Trump has not released any directive bearing on UN funding.
The final set of actions in the Contract were labeled as “restor[ing] security and the constitutional rule of law”:
Cancel every unconstitutional executive action, memorandum and order issued by President Obama.
This vow necessarily includes a great deal of subjectivity—unless the Supreme Court has made a ruling, who is to say what is and is not unconstitutional? Trump did not issue a large flurry of his own orders revoking Obama’s, either on Friday or on Monday. Trump did, however, reinstitute the “Mexico City Policy,” which bars U.S. government funding for organizations that fund abortion overseas.
Begin the process of selecting a replacement for Justice Scalia from one of the 20 judges on my list, who will uphold and defend the U.S. Constitution.
Trump met with William Pryor, one potential appointee, even before the inauguration, and Spicer indicated the choice would be made within two weeks.
Cancel all federal funding to sanctuary cities.
Trump has not issued any order or directive attempting to strip funding from sanctuary cities, although it’s not clear he has the authority to do so anyway.
Begin removing the more than two million criminal illegal immigrants from the country and cancel visas to foreign countries that won’t take them back.
Trump has not issued any statements, directives, or order on immigration.
Suspend immigration from terror-prone regions where vetting cannot safely occur. All vetting of people coming into our country will be considered “extreme vetting.”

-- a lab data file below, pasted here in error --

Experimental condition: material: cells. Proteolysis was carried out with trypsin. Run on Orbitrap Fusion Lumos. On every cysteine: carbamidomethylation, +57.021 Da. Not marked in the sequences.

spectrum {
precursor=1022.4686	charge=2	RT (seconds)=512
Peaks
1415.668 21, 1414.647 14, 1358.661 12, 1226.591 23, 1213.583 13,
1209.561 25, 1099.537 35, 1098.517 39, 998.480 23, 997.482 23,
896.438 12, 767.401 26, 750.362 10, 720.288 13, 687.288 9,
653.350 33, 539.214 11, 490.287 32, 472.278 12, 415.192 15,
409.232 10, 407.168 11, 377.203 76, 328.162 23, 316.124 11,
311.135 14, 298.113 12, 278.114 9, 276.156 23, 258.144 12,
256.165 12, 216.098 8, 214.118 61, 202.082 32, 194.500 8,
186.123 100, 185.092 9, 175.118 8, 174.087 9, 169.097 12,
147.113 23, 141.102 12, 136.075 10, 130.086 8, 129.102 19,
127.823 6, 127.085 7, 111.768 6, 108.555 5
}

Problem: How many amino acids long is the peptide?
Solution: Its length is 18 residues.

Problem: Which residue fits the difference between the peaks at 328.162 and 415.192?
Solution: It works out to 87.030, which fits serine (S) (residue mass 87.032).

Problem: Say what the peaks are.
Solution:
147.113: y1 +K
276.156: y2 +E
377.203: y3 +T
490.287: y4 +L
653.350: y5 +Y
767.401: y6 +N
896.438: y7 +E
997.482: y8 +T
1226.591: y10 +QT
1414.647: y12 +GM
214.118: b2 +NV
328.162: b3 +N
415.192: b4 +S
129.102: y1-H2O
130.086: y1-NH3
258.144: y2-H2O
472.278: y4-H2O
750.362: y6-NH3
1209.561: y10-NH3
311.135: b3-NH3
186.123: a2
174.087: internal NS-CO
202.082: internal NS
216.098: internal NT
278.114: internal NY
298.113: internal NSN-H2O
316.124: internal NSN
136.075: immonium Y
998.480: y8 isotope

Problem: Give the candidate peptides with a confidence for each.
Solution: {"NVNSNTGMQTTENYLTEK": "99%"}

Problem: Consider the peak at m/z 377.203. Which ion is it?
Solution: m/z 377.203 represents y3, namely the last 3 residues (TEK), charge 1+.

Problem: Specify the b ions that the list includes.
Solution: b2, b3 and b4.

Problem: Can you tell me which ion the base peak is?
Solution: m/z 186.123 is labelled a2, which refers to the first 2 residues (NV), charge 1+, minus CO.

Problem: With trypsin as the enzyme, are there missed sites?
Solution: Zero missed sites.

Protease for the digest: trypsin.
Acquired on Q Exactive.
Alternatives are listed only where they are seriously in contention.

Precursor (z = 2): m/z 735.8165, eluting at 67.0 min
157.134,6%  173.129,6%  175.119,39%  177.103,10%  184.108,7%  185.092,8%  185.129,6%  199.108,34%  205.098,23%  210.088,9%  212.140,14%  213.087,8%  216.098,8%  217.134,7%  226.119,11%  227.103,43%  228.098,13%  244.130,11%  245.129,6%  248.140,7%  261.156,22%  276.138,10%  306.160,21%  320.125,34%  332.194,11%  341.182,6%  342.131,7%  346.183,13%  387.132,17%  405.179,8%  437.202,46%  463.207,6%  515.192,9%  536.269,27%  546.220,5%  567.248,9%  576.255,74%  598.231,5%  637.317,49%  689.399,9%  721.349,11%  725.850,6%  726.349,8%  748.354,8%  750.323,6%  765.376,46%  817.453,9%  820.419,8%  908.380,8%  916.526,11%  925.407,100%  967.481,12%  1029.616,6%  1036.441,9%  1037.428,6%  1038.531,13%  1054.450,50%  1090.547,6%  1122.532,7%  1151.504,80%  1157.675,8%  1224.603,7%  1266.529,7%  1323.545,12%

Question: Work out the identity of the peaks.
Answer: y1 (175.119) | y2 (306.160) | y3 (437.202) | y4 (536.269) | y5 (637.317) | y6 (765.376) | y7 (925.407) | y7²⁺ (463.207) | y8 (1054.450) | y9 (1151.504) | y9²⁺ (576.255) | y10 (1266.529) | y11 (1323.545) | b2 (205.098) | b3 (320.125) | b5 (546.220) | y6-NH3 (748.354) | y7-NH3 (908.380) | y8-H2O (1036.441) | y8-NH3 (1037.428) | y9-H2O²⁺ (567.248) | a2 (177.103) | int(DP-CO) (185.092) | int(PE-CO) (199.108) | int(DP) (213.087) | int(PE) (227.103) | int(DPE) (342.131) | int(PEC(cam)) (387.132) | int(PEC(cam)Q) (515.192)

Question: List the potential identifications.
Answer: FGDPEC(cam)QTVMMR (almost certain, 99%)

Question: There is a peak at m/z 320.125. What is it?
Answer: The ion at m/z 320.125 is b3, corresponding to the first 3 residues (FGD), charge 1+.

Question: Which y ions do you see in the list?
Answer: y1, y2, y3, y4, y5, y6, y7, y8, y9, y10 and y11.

Again, Trump has not made public any statements or directives related to suspending immigration or reworking the vetting process.
It’s not a great score, even allowing for the extra three days: four or a generous five out of 18 complete. (It’s not the first time Trump didn’t follow through on a contract.) That doesn’t mean Trump won’t eventually keep these promises. During Monday’s White House briefing, Spicer was asked why the president hadn’t done all those things.
“We’re going to continue to sequence that out,” he said. “I think part of that is to make sure that we don’t spend out entire day signing executive orders and bringing you in. There’s a way that we can do this to make sure that we’re getting all those things that he promised the American people done in short haste.”
In other words: Yeah, maybe we shouldn’t have said we’d get all that stuff done quite on Day One. Even for a president who pledged to reject the bureaucratic quicksand of Washington, D.C., it’s not always easy to get things done as quickly as one might hope. But studies show that presidents do in fact follow through on most of their promises, and President Trump has a long list of other, larger vows to work on now.